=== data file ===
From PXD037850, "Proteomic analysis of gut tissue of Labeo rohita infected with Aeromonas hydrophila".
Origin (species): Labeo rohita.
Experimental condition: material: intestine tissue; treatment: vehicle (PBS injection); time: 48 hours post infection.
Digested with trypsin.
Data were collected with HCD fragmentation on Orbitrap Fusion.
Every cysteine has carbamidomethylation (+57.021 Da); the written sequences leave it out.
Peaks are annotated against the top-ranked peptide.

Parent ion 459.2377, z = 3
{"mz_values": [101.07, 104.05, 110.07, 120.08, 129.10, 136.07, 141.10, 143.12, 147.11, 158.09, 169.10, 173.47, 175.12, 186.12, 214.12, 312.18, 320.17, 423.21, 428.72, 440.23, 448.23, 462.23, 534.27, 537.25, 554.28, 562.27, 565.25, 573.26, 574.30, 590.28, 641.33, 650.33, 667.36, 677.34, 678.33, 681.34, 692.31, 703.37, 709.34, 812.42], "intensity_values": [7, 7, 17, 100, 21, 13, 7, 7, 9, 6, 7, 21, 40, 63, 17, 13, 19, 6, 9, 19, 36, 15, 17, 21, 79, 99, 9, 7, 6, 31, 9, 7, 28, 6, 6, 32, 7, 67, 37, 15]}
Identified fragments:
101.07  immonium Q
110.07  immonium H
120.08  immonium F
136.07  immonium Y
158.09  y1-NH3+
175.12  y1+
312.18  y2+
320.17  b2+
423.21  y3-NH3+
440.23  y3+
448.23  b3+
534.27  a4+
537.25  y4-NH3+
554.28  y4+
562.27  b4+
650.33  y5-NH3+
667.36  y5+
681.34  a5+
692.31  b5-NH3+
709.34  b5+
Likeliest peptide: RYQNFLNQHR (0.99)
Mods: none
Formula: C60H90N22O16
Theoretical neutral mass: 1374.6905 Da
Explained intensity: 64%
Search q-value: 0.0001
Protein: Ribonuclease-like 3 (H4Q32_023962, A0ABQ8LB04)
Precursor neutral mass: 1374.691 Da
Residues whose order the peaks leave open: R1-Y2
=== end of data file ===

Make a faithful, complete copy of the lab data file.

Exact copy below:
From PXD037850, "Proteomic analysis of gut tissue of Labeo rohita infected with Aeromonas hydrophila".
Origin (species): Labeo rohita.
Experimental condition: material: intestine tissue; treatment: vehicle (PBS injection); time: 48 hours post infection.
Digested with trypsin.
Data were collected with HCD fragmentation on Orbitrap Fusion.
Every cysteine has carbamidomethylation (+57.021 Da); the written sequences leave it out.
Peaks are annotated against the top-ranked peptide.

Parent ion 459.2377, z = 3
{"mz_values": [101.07, 104.05, 110.07, 120.08, 129.10, 136.07, 141.10, 143.12, 147.11, 158.09, 169.10, 173.47, 175.12, 186.12, 214.12, 312.18, 320.17, 423.21, 428.72, 440.23, 448.23, 462.23, 534.27, 537.25, 554.28, 562.27, 565.25, 573.26, 574.30, 590.28, 641.33, 650.33, 667.36, 677.34, 678.33, 681.34, 692.31, 703.37, 709.34, 812.42], "intensity_values": [7, 7, 17, 100, 21, 13, 7, 7, 9, 6, 7, 21, 40, 63, 17, 13, 19, 6, 9, 19, 36, 15, 17, 21, 79, 99, 9, 7, 6, 31, 9, 7, 28, 6, 6, 32, 7, 67, 37, 15]}
Identified fragments:
101.07  immonium Q
110.07  immonium H
120.08  immonium F
136.07  immonium Y
158.09  y1-NH3+
175.12  y1+
312.18  y2+
320.17  b2+
423.21  y3-NH3+
440.23  y3+
448.23  b3+
534.27  a4+
537.25  y4-NH3+
554.28  y4+
562.27  b4+
650.33  y5-NH3+
667.36  y5+
681.34  a5+
692.31  b5-NH3+
709.34  b5+
Likeliest peptide: RYQNFLNQHR (0.99)
Mods: none
Formula: C60H90N22O16
Theoretical neutral mass: 1374.6905 Da
Explained intensity: 64%
Search q-value: 0.0001
Protein: Ribonuclease-like 3 (H4Q32_023962, A0ABQ8LB04)
Precursor neutral mass: 1374.691 Da
Residues whose order the peaks leave open: R1-Y2